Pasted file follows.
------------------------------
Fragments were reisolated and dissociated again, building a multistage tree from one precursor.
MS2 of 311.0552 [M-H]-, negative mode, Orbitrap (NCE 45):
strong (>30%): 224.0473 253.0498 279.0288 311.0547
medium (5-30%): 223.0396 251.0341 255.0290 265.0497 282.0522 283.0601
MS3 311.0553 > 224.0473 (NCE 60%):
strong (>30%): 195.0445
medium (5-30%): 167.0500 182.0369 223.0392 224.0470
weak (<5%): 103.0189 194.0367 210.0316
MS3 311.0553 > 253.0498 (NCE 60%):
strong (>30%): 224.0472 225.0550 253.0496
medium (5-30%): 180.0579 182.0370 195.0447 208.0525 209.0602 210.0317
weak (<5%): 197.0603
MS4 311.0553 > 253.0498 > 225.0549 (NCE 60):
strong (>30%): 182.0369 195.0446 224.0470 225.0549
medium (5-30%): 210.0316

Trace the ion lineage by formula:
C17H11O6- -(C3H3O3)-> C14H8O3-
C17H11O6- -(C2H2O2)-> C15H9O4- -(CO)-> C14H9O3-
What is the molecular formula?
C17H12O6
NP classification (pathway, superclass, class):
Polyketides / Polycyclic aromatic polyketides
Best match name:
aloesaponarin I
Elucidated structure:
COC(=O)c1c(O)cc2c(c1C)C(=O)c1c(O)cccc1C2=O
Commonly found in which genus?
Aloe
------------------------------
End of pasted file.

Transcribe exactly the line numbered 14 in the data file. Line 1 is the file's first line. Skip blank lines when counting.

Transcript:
strong (>30%): 182.0369 195.0446 224.0470 225.0549